I just wanted to go home and see my best friend, watch a movie with my boyfriend, and pee in the privacy of my own bathroom. Between you and me, I almost did. I was about 5 minutes away from booking a train ticket home for the first weekend when I gave myself a pause. I realized that if I went running for the comforts of suburbia every time things became uncomfortable, I'd spend my college experience in a friendless black hole with nothing but my books to keep me company. So, against my instincts to cut and run, I decided to stay. Looking back, that decision was the best one I have made over the course of my 4 years at school. In fact, I met some of the girls who would become my best friends at school that weekend.
Once I started making more friends and building a life by taking risks and going out with new people, the homesickness went away. If you're concerned that you may, too, experience a difficult transition, there are several things you can do to make the transition a little bit easier and get yourself out of the funk a little bit faster.
Try some preemptive pep talk
Just take a deep breath and accept it: you are probably going to get homesick. It may vary in degrees of awfulness, but at some point, you are going to miss the people and places that you encountered every day for the past 18 years. Don't suppress these feelings: it's completely natural and pretty common. If you go into college thinking you are never going to miss anyone or anything, you are setting yourself up for a fall and may be caught off guard, unable to deal with the unexpected sad feelings. By taking the time to accept the fact that you may get lonely or begin to miss home a time or two, you can prepare yourself rather than being surprised by these feelings of homesickness. It may be hard to deal with these emotions, but it isn't impossible. This preemptive pep talk goes a long way.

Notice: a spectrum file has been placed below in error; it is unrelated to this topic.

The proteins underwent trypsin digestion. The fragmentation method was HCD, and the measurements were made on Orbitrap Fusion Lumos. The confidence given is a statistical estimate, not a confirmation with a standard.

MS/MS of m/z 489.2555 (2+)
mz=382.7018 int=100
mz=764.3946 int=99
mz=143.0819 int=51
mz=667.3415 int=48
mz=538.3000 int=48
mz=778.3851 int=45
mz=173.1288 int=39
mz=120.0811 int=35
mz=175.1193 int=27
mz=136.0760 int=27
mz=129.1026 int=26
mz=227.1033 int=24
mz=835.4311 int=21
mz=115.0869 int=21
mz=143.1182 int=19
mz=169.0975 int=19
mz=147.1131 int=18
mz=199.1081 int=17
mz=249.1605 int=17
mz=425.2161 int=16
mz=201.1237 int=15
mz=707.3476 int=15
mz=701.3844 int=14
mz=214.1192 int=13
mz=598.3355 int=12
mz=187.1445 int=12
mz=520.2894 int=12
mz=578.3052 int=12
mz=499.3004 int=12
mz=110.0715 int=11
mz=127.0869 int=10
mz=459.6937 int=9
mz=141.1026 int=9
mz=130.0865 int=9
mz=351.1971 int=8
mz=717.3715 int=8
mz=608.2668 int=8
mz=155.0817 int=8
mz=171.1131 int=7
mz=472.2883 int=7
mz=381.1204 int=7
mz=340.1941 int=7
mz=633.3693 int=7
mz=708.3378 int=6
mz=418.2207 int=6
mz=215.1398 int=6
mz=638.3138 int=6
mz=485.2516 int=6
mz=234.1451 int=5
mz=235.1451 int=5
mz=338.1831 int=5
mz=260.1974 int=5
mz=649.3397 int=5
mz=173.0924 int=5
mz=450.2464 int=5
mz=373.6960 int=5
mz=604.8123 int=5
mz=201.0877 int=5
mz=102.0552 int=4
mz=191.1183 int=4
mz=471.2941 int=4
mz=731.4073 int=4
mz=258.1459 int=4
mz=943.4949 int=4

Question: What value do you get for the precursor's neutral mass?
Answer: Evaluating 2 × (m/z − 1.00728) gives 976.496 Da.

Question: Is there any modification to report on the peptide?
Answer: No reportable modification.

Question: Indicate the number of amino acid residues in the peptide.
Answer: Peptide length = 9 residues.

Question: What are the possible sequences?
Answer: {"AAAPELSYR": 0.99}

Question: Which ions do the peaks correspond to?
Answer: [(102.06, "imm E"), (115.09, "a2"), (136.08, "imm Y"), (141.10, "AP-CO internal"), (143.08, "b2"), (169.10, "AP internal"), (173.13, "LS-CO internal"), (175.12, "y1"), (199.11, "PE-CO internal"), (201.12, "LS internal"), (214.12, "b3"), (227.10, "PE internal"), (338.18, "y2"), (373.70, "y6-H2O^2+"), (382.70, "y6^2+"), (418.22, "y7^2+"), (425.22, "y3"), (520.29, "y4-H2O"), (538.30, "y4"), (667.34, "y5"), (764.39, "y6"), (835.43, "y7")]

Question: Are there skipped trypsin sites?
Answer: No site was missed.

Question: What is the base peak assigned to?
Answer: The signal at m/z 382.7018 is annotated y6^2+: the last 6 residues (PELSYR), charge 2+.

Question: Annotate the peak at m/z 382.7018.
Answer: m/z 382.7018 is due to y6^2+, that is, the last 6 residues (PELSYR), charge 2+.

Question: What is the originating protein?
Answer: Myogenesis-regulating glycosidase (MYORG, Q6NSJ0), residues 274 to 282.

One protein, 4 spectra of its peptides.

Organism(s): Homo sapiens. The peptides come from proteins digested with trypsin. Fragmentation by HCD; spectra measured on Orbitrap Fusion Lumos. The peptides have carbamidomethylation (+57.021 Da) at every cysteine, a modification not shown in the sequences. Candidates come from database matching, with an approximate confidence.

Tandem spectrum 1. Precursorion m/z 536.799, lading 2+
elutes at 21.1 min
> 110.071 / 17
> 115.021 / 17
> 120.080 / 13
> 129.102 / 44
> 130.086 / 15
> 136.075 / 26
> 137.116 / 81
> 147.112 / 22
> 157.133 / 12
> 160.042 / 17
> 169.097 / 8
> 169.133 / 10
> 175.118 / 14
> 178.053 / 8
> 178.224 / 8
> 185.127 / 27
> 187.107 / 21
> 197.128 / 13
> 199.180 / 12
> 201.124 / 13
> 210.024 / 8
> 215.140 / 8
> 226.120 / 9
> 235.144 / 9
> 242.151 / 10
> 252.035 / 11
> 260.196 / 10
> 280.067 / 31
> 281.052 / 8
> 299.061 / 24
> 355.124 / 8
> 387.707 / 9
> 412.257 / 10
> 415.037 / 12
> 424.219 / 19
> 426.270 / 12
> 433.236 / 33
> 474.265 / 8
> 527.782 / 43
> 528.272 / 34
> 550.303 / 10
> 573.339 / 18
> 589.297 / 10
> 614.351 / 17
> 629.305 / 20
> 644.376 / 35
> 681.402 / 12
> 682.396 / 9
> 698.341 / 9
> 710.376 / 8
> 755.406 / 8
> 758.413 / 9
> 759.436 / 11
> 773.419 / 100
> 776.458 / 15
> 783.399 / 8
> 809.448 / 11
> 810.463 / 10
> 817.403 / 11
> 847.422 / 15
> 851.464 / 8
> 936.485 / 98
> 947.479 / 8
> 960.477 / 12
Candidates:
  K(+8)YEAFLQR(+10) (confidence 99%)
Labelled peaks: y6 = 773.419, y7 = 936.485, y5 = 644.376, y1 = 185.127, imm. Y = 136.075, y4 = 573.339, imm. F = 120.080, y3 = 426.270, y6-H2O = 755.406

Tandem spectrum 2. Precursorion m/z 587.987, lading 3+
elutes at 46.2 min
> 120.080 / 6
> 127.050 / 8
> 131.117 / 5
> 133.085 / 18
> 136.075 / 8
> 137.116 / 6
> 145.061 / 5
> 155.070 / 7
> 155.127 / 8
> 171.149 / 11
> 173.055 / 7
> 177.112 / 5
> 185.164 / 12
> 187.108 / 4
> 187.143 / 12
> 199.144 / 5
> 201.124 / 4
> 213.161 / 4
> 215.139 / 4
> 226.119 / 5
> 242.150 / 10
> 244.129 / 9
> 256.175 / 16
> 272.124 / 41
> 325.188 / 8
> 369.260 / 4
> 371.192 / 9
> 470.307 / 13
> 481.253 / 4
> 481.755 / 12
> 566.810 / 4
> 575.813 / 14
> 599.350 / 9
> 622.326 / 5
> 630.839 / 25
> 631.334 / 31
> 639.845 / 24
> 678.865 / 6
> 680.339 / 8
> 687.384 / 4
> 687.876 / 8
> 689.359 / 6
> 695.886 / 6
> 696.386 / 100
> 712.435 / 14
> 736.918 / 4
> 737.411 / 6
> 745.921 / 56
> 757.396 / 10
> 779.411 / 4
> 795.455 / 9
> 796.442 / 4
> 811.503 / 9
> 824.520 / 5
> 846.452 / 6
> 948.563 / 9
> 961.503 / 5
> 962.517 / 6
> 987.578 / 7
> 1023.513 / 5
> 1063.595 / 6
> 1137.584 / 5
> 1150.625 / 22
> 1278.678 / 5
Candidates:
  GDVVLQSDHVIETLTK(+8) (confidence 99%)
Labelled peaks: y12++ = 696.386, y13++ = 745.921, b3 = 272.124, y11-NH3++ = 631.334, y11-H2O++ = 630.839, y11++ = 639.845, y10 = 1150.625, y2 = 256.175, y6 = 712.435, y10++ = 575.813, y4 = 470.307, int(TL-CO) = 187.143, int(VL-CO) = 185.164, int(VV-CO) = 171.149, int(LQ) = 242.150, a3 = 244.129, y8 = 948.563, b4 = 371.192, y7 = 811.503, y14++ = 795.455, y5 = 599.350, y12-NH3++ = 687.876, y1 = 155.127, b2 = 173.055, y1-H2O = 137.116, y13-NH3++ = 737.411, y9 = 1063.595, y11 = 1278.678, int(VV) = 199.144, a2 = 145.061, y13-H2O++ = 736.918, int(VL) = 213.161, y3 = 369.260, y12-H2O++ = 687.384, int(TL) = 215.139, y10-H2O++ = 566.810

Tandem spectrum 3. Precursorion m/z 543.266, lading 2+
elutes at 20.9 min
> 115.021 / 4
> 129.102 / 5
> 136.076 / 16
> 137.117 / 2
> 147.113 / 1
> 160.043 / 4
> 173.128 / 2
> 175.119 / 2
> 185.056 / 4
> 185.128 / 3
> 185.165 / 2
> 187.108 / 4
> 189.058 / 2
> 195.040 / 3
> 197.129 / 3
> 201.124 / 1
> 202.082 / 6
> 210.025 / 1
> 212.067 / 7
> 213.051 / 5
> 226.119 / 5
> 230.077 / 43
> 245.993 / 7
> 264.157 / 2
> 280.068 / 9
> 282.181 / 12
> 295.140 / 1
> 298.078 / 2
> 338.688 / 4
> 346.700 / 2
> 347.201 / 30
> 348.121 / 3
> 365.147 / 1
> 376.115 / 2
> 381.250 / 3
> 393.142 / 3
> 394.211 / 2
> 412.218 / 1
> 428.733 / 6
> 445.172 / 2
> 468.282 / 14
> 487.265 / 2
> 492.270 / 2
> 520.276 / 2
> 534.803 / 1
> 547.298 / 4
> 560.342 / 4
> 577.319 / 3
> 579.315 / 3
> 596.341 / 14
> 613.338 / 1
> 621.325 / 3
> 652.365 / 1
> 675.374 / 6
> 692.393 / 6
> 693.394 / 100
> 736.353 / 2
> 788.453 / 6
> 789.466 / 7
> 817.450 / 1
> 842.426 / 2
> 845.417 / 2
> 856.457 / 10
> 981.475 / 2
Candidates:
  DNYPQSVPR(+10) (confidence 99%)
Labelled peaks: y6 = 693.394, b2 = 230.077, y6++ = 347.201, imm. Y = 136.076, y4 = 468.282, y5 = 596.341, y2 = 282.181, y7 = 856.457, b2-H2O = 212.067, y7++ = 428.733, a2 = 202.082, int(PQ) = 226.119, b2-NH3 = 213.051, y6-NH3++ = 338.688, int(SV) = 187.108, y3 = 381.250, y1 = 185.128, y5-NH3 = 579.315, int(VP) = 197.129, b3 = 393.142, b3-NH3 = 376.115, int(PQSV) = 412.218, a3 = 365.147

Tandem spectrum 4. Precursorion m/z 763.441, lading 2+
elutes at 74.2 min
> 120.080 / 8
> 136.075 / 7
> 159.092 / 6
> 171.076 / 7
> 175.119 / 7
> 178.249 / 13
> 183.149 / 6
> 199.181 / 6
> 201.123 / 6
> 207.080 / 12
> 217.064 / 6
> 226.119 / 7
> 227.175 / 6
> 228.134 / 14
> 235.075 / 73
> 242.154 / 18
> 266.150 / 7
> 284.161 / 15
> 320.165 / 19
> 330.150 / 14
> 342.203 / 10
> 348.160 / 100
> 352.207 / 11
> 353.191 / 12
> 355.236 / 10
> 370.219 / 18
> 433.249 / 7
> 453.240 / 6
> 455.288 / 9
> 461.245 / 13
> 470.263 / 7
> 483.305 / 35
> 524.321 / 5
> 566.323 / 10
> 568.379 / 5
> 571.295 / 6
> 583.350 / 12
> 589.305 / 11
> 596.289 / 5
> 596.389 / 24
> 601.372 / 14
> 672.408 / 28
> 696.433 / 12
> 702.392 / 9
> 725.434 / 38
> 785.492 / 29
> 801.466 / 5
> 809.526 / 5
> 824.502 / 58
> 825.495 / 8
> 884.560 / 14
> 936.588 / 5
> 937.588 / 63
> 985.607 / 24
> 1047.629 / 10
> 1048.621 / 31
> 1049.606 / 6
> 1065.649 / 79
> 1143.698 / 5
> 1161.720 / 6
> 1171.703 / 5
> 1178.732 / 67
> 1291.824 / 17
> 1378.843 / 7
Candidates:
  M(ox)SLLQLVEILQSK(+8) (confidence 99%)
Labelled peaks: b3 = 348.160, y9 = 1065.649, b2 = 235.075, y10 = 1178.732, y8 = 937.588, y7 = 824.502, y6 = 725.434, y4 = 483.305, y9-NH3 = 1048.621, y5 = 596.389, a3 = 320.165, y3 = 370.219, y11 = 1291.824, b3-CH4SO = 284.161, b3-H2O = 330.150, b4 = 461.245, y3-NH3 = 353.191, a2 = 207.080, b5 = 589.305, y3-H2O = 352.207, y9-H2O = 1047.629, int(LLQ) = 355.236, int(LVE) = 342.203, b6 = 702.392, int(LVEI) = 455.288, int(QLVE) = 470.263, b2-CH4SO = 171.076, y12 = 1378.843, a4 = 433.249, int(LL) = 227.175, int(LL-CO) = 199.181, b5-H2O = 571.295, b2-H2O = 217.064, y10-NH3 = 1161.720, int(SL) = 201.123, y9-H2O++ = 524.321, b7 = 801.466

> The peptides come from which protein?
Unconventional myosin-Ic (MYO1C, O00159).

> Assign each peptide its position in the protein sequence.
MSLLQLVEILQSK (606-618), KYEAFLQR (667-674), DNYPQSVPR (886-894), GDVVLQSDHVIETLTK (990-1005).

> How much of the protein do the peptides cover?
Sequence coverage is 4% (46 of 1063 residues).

It's OK to bring things that remind you of home, but don't bring home
Sure, bring a few pictures of your friends and family, your favorite stuffed animal, and maybe even a special tchotchke. (The ceramic pony my dad gave me when I was 7 will always be on my desk regardless of what anyone says.) They are even good conversation starters. It makes complete sense that you want to surround yourself with familiar things, but there is a limit to how much. Filling up your new space with remnants of the past makes it really difficult to enjoy the present. (Plus your roommate may not appreciate all your trinkets from home.) It is probably not a good idea to bring all of your yearbooks from high school, your collection of sweatshirts from old boyfriends, or that sweater you haven't worn since you were 7 but you swear you can still smell your first grade teacher's perfume on it.
You're in college to make new memories and develop into a well-rounded person. How to do this? Make sure your 8 x 10-foot cell of a dorm room has space for your new life. It will fill up before you know it.
U Chic Tip! Relying on Old and New Friends
Melanie Harris, Virginia Tech
Let's say that you're having a difficult time and need to chat with your old friends for some support. Go for it. Don't hesitate to call your besties from high school, but do so only when you need to or have something particularly great to sharedefinitely not every day. I can't emphasize enough how important it is to work on building a new life, and you can't move on when you're too much in touch with your old pals. And really, it's not fair to be calling or texting them all the time.
As an alternative to calling old friends all the time, reach out to your new friends. The National Mental Health Association encourages students to seek support from a roommate or a friend from class. Friendships can help make a strange place feel more friendly and comfortable. Sharing your emotions reduces isolation and helps you realize that you are not alone. This way, you're working on making a new life for yourself and moving on in a healthy way. Before you know it, these new bonds and connections will change your whole outlook on the college experience for the better, and your old friends might happily end up wondering why you're not calling as often as you used to.